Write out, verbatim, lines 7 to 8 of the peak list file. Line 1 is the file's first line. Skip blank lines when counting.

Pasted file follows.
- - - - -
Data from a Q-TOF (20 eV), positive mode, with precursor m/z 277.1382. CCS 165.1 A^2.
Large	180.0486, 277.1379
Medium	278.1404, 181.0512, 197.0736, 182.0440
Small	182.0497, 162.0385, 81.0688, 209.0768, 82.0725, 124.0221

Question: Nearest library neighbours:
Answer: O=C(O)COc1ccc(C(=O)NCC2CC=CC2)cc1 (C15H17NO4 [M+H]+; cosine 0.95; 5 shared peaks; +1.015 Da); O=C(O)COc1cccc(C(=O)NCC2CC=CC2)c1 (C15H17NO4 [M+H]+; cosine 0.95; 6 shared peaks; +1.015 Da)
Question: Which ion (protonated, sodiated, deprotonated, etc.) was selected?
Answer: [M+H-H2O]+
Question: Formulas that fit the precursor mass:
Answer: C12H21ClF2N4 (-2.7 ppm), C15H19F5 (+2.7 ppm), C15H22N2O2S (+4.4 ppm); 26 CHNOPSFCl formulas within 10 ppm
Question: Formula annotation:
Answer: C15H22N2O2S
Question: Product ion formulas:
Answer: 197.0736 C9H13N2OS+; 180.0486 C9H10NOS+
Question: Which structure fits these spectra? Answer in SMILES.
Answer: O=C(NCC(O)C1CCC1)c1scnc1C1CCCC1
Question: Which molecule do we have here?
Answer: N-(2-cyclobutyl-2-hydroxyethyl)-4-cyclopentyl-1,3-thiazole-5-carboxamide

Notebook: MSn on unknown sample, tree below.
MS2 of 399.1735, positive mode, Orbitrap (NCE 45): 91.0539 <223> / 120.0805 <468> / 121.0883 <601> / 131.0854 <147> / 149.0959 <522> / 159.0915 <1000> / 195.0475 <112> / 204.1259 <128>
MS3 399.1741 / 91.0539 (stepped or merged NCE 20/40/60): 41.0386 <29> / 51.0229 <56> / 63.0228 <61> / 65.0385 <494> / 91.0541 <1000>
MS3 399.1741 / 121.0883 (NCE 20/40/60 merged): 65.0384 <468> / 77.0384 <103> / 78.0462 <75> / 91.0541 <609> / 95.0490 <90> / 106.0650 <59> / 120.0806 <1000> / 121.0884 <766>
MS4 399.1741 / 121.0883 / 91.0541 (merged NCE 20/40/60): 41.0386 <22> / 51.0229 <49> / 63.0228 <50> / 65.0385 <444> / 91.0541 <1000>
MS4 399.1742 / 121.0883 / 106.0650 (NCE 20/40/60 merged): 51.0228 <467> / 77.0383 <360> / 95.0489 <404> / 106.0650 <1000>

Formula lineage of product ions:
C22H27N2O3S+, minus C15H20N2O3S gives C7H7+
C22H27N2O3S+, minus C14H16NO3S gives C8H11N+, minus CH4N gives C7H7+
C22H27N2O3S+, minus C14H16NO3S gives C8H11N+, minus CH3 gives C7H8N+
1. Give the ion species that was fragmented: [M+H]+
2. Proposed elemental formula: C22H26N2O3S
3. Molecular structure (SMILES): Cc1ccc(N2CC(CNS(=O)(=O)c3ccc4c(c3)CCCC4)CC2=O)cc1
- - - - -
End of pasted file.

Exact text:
Question: Which ion (protonated, sodiated, deprotonated, etc.) was selected?
Answer: [M+H-H2O]+